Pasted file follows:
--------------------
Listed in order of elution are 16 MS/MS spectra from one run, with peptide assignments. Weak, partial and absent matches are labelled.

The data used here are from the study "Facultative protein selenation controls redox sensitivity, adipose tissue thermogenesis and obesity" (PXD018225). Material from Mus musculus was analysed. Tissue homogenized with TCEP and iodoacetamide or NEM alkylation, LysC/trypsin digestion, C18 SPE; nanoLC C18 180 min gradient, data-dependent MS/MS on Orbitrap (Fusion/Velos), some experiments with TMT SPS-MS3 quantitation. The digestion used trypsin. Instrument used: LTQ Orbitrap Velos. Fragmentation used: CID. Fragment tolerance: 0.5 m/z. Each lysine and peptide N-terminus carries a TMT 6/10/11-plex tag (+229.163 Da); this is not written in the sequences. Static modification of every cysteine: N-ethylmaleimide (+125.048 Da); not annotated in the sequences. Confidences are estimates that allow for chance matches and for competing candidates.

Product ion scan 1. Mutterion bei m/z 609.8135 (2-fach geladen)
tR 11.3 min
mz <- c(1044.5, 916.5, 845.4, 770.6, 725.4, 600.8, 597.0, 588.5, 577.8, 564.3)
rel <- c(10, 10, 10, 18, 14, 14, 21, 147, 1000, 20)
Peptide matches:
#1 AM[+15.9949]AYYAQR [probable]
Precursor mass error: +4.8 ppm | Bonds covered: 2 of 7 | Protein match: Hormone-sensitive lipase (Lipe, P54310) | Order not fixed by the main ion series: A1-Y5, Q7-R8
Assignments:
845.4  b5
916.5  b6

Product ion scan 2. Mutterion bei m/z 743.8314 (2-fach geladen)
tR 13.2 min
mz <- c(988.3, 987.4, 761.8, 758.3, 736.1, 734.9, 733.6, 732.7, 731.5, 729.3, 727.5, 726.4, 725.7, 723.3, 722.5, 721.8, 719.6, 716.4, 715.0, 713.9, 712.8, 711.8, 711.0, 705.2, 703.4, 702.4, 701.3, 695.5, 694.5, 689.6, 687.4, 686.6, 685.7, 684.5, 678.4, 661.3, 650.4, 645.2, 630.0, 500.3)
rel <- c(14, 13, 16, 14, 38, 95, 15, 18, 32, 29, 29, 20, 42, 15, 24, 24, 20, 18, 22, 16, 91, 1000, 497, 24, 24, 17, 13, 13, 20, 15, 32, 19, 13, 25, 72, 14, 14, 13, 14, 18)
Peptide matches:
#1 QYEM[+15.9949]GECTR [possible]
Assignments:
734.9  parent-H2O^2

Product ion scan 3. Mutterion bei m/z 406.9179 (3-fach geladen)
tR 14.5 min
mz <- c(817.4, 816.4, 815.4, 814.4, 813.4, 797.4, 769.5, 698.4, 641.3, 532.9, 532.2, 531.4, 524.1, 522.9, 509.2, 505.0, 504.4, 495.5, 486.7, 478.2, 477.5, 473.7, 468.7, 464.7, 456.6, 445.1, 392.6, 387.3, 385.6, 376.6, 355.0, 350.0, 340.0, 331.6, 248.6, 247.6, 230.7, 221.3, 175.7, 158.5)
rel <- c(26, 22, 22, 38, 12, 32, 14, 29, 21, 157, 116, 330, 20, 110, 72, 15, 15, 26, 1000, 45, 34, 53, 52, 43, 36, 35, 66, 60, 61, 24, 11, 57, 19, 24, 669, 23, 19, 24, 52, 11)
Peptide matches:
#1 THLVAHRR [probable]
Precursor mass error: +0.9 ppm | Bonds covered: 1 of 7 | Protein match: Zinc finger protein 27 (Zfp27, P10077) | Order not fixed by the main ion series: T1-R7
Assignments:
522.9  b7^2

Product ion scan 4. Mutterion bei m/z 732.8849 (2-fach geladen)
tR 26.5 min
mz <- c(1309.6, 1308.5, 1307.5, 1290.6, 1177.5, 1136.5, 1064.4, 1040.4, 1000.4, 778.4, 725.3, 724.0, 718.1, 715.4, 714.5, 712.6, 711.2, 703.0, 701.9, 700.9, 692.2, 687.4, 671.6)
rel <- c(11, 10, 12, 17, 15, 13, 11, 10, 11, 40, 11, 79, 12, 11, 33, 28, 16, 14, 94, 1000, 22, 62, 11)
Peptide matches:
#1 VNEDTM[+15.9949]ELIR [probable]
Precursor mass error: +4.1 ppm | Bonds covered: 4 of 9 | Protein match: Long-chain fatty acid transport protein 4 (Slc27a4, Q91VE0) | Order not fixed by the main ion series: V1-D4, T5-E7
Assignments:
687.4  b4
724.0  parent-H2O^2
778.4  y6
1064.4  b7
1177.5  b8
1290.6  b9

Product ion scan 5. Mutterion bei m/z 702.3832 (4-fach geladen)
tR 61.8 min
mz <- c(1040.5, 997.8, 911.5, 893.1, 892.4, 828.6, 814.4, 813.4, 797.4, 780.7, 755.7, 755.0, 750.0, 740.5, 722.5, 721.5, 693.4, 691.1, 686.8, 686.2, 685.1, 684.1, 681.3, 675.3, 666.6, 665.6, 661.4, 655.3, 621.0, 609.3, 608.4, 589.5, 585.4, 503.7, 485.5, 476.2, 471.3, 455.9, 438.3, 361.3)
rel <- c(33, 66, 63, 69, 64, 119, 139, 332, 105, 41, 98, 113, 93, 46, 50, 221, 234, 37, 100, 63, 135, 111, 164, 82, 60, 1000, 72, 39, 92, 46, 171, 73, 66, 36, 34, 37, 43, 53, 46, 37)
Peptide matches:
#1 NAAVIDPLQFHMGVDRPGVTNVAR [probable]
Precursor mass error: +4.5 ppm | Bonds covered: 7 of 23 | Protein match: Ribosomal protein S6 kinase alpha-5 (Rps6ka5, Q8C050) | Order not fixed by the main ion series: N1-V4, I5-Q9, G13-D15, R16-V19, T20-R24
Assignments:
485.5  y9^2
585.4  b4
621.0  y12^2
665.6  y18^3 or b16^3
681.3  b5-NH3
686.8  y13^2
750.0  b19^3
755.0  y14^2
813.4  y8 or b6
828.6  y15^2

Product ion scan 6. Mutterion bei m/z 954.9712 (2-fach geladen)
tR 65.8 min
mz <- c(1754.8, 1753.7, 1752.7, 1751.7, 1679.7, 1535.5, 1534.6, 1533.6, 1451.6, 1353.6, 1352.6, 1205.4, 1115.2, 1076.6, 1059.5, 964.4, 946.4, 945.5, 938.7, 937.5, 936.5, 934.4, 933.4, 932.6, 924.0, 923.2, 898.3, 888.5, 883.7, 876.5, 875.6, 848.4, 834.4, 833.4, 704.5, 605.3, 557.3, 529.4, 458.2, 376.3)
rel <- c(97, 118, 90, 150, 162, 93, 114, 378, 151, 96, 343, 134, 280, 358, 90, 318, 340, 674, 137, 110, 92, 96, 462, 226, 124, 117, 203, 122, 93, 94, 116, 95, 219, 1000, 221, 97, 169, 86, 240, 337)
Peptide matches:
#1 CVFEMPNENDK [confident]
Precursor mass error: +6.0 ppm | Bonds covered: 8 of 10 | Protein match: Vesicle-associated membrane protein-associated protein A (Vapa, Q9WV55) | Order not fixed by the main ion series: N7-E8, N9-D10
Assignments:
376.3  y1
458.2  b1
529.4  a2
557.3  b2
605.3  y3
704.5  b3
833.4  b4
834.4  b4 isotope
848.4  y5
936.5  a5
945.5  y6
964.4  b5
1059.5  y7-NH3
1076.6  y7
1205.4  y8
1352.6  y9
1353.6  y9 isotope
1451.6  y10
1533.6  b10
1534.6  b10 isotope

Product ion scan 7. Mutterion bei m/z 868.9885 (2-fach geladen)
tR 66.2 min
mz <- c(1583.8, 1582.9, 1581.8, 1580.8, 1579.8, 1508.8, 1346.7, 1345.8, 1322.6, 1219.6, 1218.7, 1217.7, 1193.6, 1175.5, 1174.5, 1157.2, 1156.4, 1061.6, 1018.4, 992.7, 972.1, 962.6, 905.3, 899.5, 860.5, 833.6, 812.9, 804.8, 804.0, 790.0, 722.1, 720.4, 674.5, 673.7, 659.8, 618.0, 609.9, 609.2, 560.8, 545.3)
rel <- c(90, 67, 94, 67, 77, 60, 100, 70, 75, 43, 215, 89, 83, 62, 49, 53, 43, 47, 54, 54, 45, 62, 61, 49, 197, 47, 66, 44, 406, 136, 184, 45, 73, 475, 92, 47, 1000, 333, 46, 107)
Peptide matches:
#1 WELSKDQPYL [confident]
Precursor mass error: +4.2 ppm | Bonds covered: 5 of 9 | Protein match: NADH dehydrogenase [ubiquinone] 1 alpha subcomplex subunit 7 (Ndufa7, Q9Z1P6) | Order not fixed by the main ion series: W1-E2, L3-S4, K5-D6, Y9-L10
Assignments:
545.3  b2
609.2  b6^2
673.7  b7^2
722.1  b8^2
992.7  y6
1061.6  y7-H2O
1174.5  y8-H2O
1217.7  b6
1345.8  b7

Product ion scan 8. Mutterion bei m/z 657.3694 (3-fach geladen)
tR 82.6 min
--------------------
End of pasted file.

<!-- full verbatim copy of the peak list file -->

Listed in order of elution are 16 MS/MS spectra from one run, with peptide assignments. Weak, partial and absent matches are labelled.

The data used here are from the study "Facultative protein selenation controls redox sensitivity, adipose tissue thermogenesis and obesity" (PXD018225). Material from Mus musculus was analysed. Tissue homogenized with TCEP and iodoacetamide or NEM alkylation, LysC/trypsin digestion, C18 SPE; nanoLC C18 180 min gradient, data-dependent MS/MS on Orbitrap (Fusion/Velos), some experiments with TMT SPS-MS3 quantitation. The digestion used trypsin. Instrument used: LTQ Orbitrap Velos. Fragmentation used: CID. Fragment tolerance: 0.5 m/z. Each lysine and peptide N-terminus carries a TMT 6/10/11-plex tag (+229.163 Da); this is not written in the sequences. Static modification of every cysteine: N-ethylmaleimide (+125.048 Da); not annotated in the sequences. Confidences are estimates that allow for chance matches and for competing candidates.

Product ion scan 1. Mutterion bei m/z 609.8135 (2-fach geladen)
tR 11.3 min
mz <- c(1044.5, 916.5, 845.4, 770.6, 725.4, 600.8, 597.0, 588.5, 577.8, 564.3)
rel <- c(10, 10, 10, 18, 14, 14, 21, 147, 1000, 20)
Peptide matches:
#1 AM[+15.9949]AYYAQR [probable]
Precursor mass error: +4.8 ppm | Bonds covered: 2 of 7 | Protein match: Hormone-sensitive lipase (Lipe, P54310) | Order not fixed by the main ion series: A1-Y5, Q7-R8
Assignments:
845.4  b5
916.5  b6

Product ion scan 2. Mutterion bei m/z 743.8314 (2-fach geladen)
tR 13.2 min
mz <- c(988.3, 987.4, 761.8, 758.3, 736.1, 734.9, 733.6, 732.7, 731.5, 729.3, 727.5, 726.4, 725.7, 723.3, 722.5, 721.8, 719.6, 716.4, 715.0, 713.9, 712.8, 711.8, 711.0, 705.2, 703.4, 702.4, 701.3, 695.5, 694.5, 689.6, 687.4, 686.6, 685.7, 684.5, 678.4, 661.3, 650.4, 645.2, 630.0, 500.3)
rel <- c(14, 13, 16, 14, 38, 95, 15, 18, 32, 29, 29, 20, 42, 15, 24, 24, 20, 18, 22, 16, 91, 1000, 497, 24, 24, 17, 13, 13, 20, 15, 32, 19, 13, 25, 72, 14, 14, 13, 14, 18)
Peptide matches:
#1 QYEM[+15.9949]GECTR [possible]
Assignments:
734.9  parent-H2O^2

Product ion scan 3. Mutterion bei m/z 406.9179 (3-fach geladen)
tR 14.5 min
mz <- c(817.4, 816.4, 815.4, 814.4, 813.4, 797.4, 769.5, 698.4, 641.3, 532.9, 532.2, 531.4, 524.1, 522.9, 509.2, 505.0, 504.4, 495.5, 486.7, 478.2, 477.5, 473.7, 468.7, 464.7, 456.6, 445.1, 392.6, 387.3, 385.6, 376.6, 355.0, 350.0, 340.0, 331.6, 248.6, 247.6, 230.7, 221.3, 175.7, 158.5)
rel <- c(26, 22, 22, 38, 12, 32, 14, 29, 21, 157, 116, 330, 20, 110, 72, 15, 15, 26, 1000, 45, 34, 53, 52, 43, 36, 35, 66, 60, 61, 24, 11, 57, 19, 24, 669, 23, 19, 24, 52, 11)
Peptide matches:
#1 THLVAHRR [probable]
Precursor mass error: +0.9 ppm | Bonds covered: 1 of 7 | Protein match: Zinc finger protein 27 (Zfp27, P10077) | Order not fixed by the main ion series: T1-R7
Assignments:
522.9  b7^2

Product ion scan 4. Mutterion bei m/z 732.8849 (2-fach geladen)
tR 26.5 min
mz <- c(1309.6, 1308.5, 1307.5, 1290.6, 1177.5, 1136.5, 1064.4, 1040.4, 1000.4, 778.4, 725.3, 724.0, 718.1, 715.4, 714.5, 712.6, 711.2, 703.0, 701.9, 700.9, 692.2, 687.4, 671.6)
rel <- c(11, 10, 12, 17, 15, 13, 11, 10, 11, 40, 11, 79, 12, 11, 33, 28, 16, 14, 94, 1000, 22, 62, 11)
Peptide matches:
#1 VNEDTM[+15.9949]ELIR [probable]
Precursor mass error: +4.1 ppm | Bonds covered: 4 of 9 | Protein match: Long-chain fatty acid transport protein 4 (Slc27a4, Q91VE0) | Order not fixed by the main ion series: V1-D4, T5-E7
Assignments:
687.4  b4
724.0  parent-H2O^2
778.4  y6
1064.4  b7
1177.5  b8
1290.6  b9

Product ion scan 5. Mutterion bei m/z 702.3832 (4-fach geladen)
tR 61.8 min
mz <- c(1040.5, 997.8, 911.5, 893.1, 892.4, 828.6, 814.4, 813.4, 797.4, 780.7, 755.7, 755.0, 750.0, 740.5, 722.5, 721.5, 693.4, 691.1, 686.8, 686.2, 685.1, 684.1, 681.3, 675.3, 666.6, 665.6, 661.4, 655.3, 621.0, 609.3, 608.4, 589.5, 585.4, 503.7, 485.5, 476.2, 471.3, 455.9, 438.3, 361.3)
rel <- c(33, 66, 63, 69, 64, 119, 139, 332, 105, 41, 98, 113, 93, 46, 50, 221, 234, 37, 100, 63, 135, 111, 164, 82, 60, 1000, 72, 39, 92, 46, 171, 73, 66, 36, 34, 37, 43, 53, 46, 37)
Peptide matches:
#1 NAAVIDPLQFHMGVDRPGVTNVAR [probable]
Precursor mass error: +4.5 ppm | Bonds covered: 7 of 23 | Protein match: Ribosomal protein S6 kinase alpha-5 (Rps6ka5, Q8C050) | Order not fixed by the main ion series: N1-V4, I5-Q9, G13-D15, R16-V19, T20-R24
Assignments:
485.5  y9^2
585.4  b4
621.0  y12^2
665.6  y18^3 or b16^3
681.3  b5-NH3
686.8  y13^2
750.0  b19^3
755.0  y14^2
813.4  y8 or b6
828.6  y15^2

Product ion scan 6. Mutterion bei m/z 954.9712 (2-fach geladen)
tR 65.8 min
mz <- c(1754.8, 1753.7, 1752.7, 1751.7, 1679.7, 1535.5, 1534.6, 1533.6, 1451.6, 1353.6, 1352.6, 1205.4, 1115.2, 1076.6, 1059.5, 964.4, 946.4, 945.5, 938.7, 937.5, 936.5, 934.4, 933.4, 932.6, 924.0, 923.2, 898.3, 888.5, 883.7, 876.5, 875.6, 848.4, 834.4, 833.4, 704.5, 605.3, 557.3, 529.4, 458.2, 376.3)
rel <- c(97, 118, 90, 150, 162, 93, 114, 378, 151, 96, 343, 134, 280, 358, 90, 318, 340, 674, 137, 110, 92, 96, 462, 226, 124, 117, 203, 122, 93, 94, 116, 95, 219, 1000, 221, 97, 169, 86, 240, 337)
Peptide matches:
#1 CVFEMPNENDK [confident]
Precursor mass error: +6.0 ppm | Bonds covered: 8 of 10 | Protein match: Vesicle-associated membrane protein-associated protein A (Vapa, Q9WV55) | Order not fixed by the main ion series: N7-E8, N9-D10
Assignments:
376.3  y1
458.2  b1
529.4  a2
557.3  b2
605.3  y3
704.5  b3
833.4  b4
834.4  b4 isotope
848.4  y5
936.5  a5
945.5  y6
964.4  b5
1059.5  y7-NH3
1076.6  y7
1205.4  y8
1352.6  y9
1353.6  y9 isotope
1451.6  y10
1533.6  b10
1534.6  b10 isotope

Product ion scan 7. Mutterion bei m/z 868.9885 (2-fach geladen)
tR 66.2 min
mz <- c(1583.8, 1582.9, 1581.8, 1580.8, 1579.8, 1508.8, 1346.7, 1345.8, 1322.6, 1219.6, 1218.7, 1217.7, 1193.6, 1175.5, 1174.5, 1157.2, 1156.4, 1061.6, 1018.4, 992.7, 972.1, 962.6, 905.3, 899.5, 860.5, 833.6, 812.9, 804.8, 804.0, 790.0, 722.1, 720.4, 674.5, 673.7, 659.8, 618.0, 609.9, 609.2, 560.8, 545.3)
rel <- c(90, 67, 94, 67, 77, 60, 100, 70, 75, 43, 215, 89, 83, 62, 49, 53, 43, 47, 54, 54, 45, 62, 61, 49, 197, 47, 66, 44, 406, 136, 184, 45, 73, 475, 92, 47, 1000, 333, 46, 107)
Peptide matches:
#1 WELSKDQPYL [confident]
Precursor mass error: +4.2 ppm | Bonds covered: 5 of 9 | Protein match: NADH dehydrogenase [ubiquinone] 1 alpha subcomplex subunit 7 (Ndufa7, Q9Z1P6) | Order not fixed by the main ion series: W1-E2, L3-S4, K5-D6, Y9-L10
Assignments:
545.3  b2
609.2  b6^2
673.7  b7^2
722.1  b8^2
992.7  y6
1061.6  y7-H2O
1174.5  y8-H2O
1217.7  b6
1345.8  b7

Product ion scan 8. Mutterion bei m/z 657.3694 (3-fach geladen)
tR 82.6 min